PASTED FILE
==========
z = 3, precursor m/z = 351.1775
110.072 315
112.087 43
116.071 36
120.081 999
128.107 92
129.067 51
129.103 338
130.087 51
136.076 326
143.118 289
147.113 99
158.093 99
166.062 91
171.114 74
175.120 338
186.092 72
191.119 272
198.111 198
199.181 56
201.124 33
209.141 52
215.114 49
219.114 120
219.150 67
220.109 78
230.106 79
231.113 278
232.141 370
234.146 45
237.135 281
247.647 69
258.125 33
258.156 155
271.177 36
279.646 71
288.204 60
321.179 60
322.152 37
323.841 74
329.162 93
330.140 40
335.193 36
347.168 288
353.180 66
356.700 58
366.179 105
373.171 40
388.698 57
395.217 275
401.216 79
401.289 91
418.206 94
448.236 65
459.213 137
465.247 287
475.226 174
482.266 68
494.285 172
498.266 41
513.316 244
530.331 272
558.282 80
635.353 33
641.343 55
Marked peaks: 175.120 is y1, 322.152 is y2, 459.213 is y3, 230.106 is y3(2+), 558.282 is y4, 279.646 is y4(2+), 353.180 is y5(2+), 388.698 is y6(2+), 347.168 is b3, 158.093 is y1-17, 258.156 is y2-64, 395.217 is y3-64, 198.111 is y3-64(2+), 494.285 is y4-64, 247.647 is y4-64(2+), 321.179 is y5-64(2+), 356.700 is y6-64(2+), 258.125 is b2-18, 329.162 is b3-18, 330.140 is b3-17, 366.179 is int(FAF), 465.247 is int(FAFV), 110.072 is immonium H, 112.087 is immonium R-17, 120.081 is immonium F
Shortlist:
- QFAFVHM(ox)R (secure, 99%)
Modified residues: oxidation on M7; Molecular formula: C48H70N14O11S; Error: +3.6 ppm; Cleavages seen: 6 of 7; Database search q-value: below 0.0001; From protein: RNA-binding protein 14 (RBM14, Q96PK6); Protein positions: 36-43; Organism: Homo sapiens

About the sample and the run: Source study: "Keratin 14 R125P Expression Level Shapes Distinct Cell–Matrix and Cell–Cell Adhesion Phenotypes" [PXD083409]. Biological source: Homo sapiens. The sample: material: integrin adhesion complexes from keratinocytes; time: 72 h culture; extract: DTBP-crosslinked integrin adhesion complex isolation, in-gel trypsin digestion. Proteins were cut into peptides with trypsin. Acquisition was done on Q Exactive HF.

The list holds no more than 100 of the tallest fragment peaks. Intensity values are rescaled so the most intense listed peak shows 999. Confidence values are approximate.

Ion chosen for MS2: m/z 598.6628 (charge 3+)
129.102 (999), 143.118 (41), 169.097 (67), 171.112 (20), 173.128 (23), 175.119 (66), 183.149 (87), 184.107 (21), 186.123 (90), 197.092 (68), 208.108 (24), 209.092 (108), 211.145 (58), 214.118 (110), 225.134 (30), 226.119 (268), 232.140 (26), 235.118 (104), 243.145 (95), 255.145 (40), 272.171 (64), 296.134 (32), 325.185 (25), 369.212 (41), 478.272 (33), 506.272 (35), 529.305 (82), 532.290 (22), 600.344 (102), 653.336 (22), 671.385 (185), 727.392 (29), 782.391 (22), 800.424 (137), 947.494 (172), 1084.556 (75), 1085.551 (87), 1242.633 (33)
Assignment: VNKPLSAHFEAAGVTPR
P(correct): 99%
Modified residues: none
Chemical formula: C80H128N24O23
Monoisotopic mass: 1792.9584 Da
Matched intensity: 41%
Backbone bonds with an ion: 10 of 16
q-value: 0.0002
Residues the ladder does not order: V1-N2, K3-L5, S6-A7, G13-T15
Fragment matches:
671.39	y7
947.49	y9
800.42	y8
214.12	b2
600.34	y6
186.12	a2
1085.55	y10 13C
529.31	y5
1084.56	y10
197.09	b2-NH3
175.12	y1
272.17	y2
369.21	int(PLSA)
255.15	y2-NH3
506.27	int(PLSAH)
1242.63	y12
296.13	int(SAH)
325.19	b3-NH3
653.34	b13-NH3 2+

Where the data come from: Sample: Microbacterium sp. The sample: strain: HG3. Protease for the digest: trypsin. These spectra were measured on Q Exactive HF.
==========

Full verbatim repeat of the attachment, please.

z = 3, precursor m/z = 351.1775
110.072 315
112.087 43
116.071 36
120.081 999
128.107 92
129.067 51
129.103 338
130.087 51
136.076 326
143.118 289
147.113 99
158.093 99
166.062 91
171.114 74
175.120 338
186.092 72
191.119 272
198.111 198
199.181 56
201.124 33
209.141 52
215.114 49
219.114 120
219.150 67
220.109 78
230.106 79
231.113 278
232.141 370
234.146 45
237.135 281
247.647 69
258.125 33
258.156 155
271.177 36
279.646 71
288.204 60
321.179 60
322.152 37
323.841 74
329.162 93
330.140 40
335.193 36
347.168 288
353.180 66
356.700 58
366.179 105
373.171 40
388.698 57
395.217 275
401.216 79
401.289 91
418.206 94
448.236 65
459.213 137
465.247 287
475.226 174
482.266 68
494.285 172
498.266 41
513.316 244
530.331 272
558.282 80
635.353 33
641.343 55
Marked peaks: 175.120 is y1, 322.152 is y2, 459.213 is y3, 230.106 is y3(2+), 558.282 is y4, 279.646 is y4(2+), 353.180 is y5(2+), 388.698 is y6(2+), 347.168 is b3, 158.093 is y1-17, 258.156 is y2-64, 395.217 is y3-64, 198.111 is y3-64(2+), 494.285 is y4-64, 247.647 is y4-64(2+), 321.179 is y5-64(2+), 356.700 is y6-64(2+), 258.125 is b2-18, 329.162 is b3-18, 330.140 is b3-17, 366.179 is int(FAF), 465.247 is int(FAFV), 110.072 is immonium H, 112.087 is immonium R-17, 120.081 is immonium F
Shortlist:
- QFAFVHM(ox)R (secure, 99%)
Modified residues: oxidation on M7; Molecular formula: C48H70N14O11S; Error: +3.6 ppm; Cleavages seen: 6 of 7; Database search q-value: below 0.0001; From protein: RNA-binding protein 14 (RBM14, Q96PK6); Protein positions: 36-43; Organism: Homo sapiens

About the sample and the run: Source study: "Keratin 14 R125P Expression Level Shapes Distinct Cell–Matrix and Cell–Cell Adhesion Phenotypes" [PXD083409]. Biological source: Homo sapiens. The sample: material: integrin adhesion complexes from keratinocytes; time: 72 h culture; extract: DTBP-crosslinked integrin adhesion complex isolation, in-gel trypsin digestion. Proteins were cut into peptides with trypsin. Acquisition was done on Q Exactive HF.

The list holds no more than 100 of the tallest fragment peaks. Intensity values are rescaled so the most intense listed peak shows 999. Confidence values are approximate.

Ion chosen for MS2: m/z 598.6628 (charge 3+)
129.102 (999), 143.118 (41), 169.097 (67), 171.112 (20), 173.128 (23), 175.119 (66), 183.149 (87), 184.107 (21), 186.123 (90), 197.092 (68), 208.108 (24), 209.092 (108), 211.145 (58), 214.118 (110), 225.134 (30), 226.119 (268), 232.140 (26), 235.118 (104), 243.145 (95), 255.145 (40), 272.171 (64), 296.134 (32), 325.185 (25), 369.212 (41), 478.272 (33), 506.272 (35), 529.305 (82), 532.290 (22), 600.344 (102), 653.336 (22), 671.385 (185), 727.392 (29), 782.391 (22), 800.424 (137), 947.494 (172), 1084.556 (75), 1085.551 (87), 1242.633 (33)
Assignment: VNKPLSAHFEAAGVTPR
P(correct): 99%
Modified residues: none
Chemical formula: C80H128N24O23
Monoisotopic mass: 1792.9584 Da
Matched intensity: 41%
Backbone bonds with an ion: 10 of 16
q-value: 0.0002
Residues the ladder does not order: V1-N2, K3-L5, S6-A7, G13-T15
Fragment matches:
671.39	y7
947.49	y9
800.42	y8
214.12	b2
600.34	y6
186.12	a2
1085.55	y10 13C
529.31	y5
1084.56	y10
197.09	b2-NH3
175.12	y1
272.17	y2
369.21	int(PLSA)
255.15	y2-NH3
506.27	int(PLSAH)
1242.63	y12
296.13	int(SAH)
325.19	b3-NH3
653.34	b13-NH3 2+

Where the data come from: Sample: Microbacterium sp. The sample: strain: HG3. Protease for the digest: trypsin. These spectra were measured on Q Exactive HF.